Auto. PW. PL. 15K Miles'
PROGRAM CAR!

'92 CHEVY LUMINA
4 Door. White. PW.
PL. Cruise. 20K Miles
PROGRAMCAR!

'93 TOYOTA TERCELL
2 Door. Airbag. AM/FM/Cassette
ONLY8KMILES!

With 3 full lots of vehicles,
if we don't have the vehicle
you want here, we can
get it for you!

BILLY CARRbe6
rCH.CHEVROLET "J
=CHRYSLER
l El'l F A MIl I S.WI1 : A I'lI."

BLOUNTSTOWN

CARR'S AUTO SALES
Highway 98 Highland View
229-6961


Chevrolet one-ton trans. drive
shaft, dually rear end, $400. Ford 360
and C-6 trans., $200. 647-5648.
2tp 10/21
1992 Chevrolet Lumina, power
door locks, power windows, am/fmi
stereo cassette, low mileage. $13,500
obo. 227-1159 (w), ask for Katrina,
229-6632 (h) after 5:00. Itc 10/21
'77 Dodge Van, super clean, runs
great. 6 cyl. $750 obo. 647-8543.
2tp 10/14
'86 Stanza Wagon, $2,850. Also
'89 Ford Ranger XLT, new tires, bat-
tery & muffler, tailpipe. Almost like
new. 71,000 miles. Has a/c, 6 speed,
o.d., p.s., & brakes (red). $5,500. 91
Duval St., Oak Grove or call 227-
7292. 2to 10/14
1980 Chevrolet pickup, $1,500.
Good condition, new tires, 647-3223.
tfc 10/7

DROOPY CAR & TRUCK'
HEADLINERS REPLACED






$69.95 Most Cars
Oakley's Cars & Trucks
Peg. IMV-05937
Corner 2nd Ave. & Madison St., Oak Grove
227-1294 -


1987 Yamaha Virago 1100 cc,
Street Bike Showroom condition, new
tires, battery, and just dealer ser-
viced. $2,800 with helmets. Call 229-
6433 after 5. 4tp 10/7
1978 Ford full size Bronco, 4
wheel drive, contact Daryl Parker at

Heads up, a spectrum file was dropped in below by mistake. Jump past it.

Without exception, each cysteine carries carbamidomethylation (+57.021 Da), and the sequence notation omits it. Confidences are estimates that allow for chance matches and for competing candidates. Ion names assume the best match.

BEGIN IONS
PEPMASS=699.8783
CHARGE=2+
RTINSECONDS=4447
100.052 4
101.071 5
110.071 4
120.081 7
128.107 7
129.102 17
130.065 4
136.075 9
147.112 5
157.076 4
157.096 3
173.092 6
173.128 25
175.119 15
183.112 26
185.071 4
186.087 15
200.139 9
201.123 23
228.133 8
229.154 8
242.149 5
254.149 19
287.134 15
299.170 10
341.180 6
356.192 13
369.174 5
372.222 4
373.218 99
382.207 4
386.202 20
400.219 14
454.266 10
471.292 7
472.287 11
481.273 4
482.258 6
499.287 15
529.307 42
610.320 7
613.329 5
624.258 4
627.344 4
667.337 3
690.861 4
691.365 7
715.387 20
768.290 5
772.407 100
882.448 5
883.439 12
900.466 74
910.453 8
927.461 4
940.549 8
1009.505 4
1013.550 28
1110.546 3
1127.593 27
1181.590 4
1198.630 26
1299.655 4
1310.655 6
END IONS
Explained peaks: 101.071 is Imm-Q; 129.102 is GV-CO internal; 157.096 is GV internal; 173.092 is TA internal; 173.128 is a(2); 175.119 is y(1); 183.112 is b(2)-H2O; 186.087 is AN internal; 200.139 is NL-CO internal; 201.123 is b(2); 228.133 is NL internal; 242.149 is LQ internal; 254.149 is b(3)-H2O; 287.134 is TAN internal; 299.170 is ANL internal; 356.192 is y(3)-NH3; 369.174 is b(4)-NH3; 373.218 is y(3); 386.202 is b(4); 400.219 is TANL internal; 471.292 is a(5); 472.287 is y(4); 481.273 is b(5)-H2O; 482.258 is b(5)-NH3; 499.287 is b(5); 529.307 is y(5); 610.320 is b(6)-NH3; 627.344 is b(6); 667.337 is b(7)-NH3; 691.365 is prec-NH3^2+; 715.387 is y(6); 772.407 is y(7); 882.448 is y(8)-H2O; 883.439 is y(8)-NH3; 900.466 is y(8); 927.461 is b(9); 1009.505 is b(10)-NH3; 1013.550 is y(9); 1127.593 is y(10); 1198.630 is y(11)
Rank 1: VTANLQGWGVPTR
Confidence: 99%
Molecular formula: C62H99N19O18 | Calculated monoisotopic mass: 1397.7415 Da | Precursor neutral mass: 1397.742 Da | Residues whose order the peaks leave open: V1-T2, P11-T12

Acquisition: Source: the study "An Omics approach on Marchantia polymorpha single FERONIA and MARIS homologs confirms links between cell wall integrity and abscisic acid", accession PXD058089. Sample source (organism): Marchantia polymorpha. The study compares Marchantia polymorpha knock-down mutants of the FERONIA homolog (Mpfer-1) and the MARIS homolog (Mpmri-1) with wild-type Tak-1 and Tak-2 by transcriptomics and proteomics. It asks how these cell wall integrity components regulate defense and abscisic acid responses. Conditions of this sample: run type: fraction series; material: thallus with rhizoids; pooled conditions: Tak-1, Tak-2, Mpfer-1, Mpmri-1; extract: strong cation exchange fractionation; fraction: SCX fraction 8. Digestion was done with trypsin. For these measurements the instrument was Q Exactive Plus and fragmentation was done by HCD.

227-3409. $1,500. tfc 10/7
1986 GMC Jimmy Blazer, 4wd,
like new condition. $5,500. Call 647-
3223. tfc 10/7
CASH NOW BUYING
Used Cars and Trucks. Local and
out-of-state vehicles. Two locations to
serve you. Mayhann Motor, Port St.
Joe, 229-6584, Mayhann Used Cars,
Wewahitchka. 639-5810.
tfe 10/7








LOST CAT: answers to Whitey,
disappeared from Mrs. George S.
Coody backyard,. Saturday, Sept.
18th. $150 REWARD for her return.
She is a'white calico with reddish &
dark patches. Contact Mrs. Coody at
224 6th St., Port St. Joe.
1to 10/21
FOUND: Female yellow lab ap-
prox. one year old, need to find owner
or good home. 827-1505 or 827-6872.
Itc 10/21


12 ft. aluminum Sears jon boat,
excellent condition, $150 firm. 647-
5678. ltp 10/21
3 outboard motors, mini bike and
'74 Ford pickup. For information call
639-3247 after 7 p.m. 2tc 10/21
40 hp Mariner, boat & trailer,
$1,200 cash or trade. Owner financ-
ing possible. 227-1356. 2tp 10/21
1989 90 hp Evinrude, power tilt
& trim, stainless prop, and controls.
Excel. cond. $2,800. Call 827-2902
after 4:00 p.m. tfc 10/7
16 ft. boat, new carpet, new
seats, motor has less than 50 hrs.
Depth finder, new battery, new gas
tanks, accessories included, $2,800.
Call 647-3223. tfc 10/7
STEVE'S OUTBOARD SERVICE,
White City, after 4:00 p.m., 827-2902.
tfc 9/30
15' Warrior boat with 1989 Suzul-
ki 75 hp motor, $3,000 obo. 229-
8111. tfc 10/7





Mexico Beach: spectacular gulf
view on second story of brick home. 2
bdrm., 1-1/2 bath, Open kitchen,
dining, great room & laundry rm. Un-
furn. except appliances. $600 mo.
plus utilities. $350 security deposit.
Available 6 months or 1 year lease.
Parker Realty, 648-5777.


2 bedroom duplex, unfurnished,
Mexico Beach, Hwy. 98, 647-3253.
Itp 10/21
Nice, clean 2 bedroom, 1 bath
unfurnished trailer. Located on St.
Joe Beach. NO PETS. Call 647-5361.
tfc 10/14
Unfurnished 2 bedroom, 1 bath
trailer, 1 block from beach, back
deck. Water included. $300 rent,
$150 deposit. Available Oct. 25, 647-
5327, taking applications.
2tc 10/14
One 2 bedroom; One 3 bedroom
mobile home. No pets, deposit re-
quired. Call 648-8211. tfc 10/7
Office Building for Lease or
Rent. 322 Long Ave. Perfect for doc-
tor's office or small business. Availa-
ble October 15th. Call 229-8723 for
more information, tfc 10/7
Office Space for Rent. All utili-
ties paid except phone. Phantry Hotel,
302 Reid Ave., Port St. Joe. Call 229-